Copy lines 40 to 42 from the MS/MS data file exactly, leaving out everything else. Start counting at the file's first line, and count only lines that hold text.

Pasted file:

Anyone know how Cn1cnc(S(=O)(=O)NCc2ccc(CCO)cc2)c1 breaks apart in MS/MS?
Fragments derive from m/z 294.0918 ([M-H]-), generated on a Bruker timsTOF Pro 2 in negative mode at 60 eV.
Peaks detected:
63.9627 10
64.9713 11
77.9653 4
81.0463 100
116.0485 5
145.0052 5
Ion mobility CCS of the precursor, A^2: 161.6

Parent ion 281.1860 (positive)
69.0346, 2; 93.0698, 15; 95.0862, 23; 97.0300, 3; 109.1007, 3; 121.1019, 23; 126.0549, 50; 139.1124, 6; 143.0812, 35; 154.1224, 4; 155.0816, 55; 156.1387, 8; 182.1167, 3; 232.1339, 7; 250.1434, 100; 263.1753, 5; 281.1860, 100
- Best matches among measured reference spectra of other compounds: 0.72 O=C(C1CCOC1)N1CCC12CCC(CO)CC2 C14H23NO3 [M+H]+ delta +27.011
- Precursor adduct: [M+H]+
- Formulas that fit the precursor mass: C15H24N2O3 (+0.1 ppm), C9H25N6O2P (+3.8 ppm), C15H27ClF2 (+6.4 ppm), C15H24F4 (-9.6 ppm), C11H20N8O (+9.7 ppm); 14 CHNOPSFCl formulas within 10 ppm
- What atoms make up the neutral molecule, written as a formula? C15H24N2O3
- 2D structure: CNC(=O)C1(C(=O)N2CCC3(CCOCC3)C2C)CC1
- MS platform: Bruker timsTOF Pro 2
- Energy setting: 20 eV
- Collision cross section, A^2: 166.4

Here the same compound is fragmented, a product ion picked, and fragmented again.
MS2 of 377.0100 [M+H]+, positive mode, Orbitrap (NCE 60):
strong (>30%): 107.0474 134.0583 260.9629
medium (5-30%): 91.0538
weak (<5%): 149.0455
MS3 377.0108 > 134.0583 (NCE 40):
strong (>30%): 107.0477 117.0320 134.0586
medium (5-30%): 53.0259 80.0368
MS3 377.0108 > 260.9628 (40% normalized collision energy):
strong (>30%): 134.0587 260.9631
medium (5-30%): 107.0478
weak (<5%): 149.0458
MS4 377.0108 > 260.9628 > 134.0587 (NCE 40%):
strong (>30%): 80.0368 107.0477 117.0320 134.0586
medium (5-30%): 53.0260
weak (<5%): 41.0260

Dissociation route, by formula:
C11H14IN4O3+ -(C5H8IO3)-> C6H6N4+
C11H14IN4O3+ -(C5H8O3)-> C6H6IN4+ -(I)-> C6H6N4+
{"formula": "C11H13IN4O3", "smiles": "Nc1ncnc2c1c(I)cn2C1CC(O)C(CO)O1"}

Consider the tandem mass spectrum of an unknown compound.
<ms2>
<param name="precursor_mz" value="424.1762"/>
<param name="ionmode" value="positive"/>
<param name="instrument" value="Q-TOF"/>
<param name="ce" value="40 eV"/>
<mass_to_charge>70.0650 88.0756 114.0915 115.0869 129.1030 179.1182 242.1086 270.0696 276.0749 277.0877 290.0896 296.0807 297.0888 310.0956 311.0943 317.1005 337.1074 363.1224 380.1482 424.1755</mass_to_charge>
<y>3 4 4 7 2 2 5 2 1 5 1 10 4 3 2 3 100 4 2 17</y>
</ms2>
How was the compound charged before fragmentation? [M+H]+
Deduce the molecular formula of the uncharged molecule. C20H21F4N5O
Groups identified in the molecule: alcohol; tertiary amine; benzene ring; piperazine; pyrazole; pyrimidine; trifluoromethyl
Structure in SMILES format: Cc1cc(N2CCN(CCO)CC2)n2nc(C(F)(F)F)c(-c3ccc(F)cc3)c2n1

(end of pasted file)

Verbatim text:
{"formula": "C11H13IN4O3", "smiles": "Nc1ncnc2c1c(I)cn2C1CC(O)C(CO)O1"}

Consider the tandem mass spectrum of an unknown compound.
<ms2>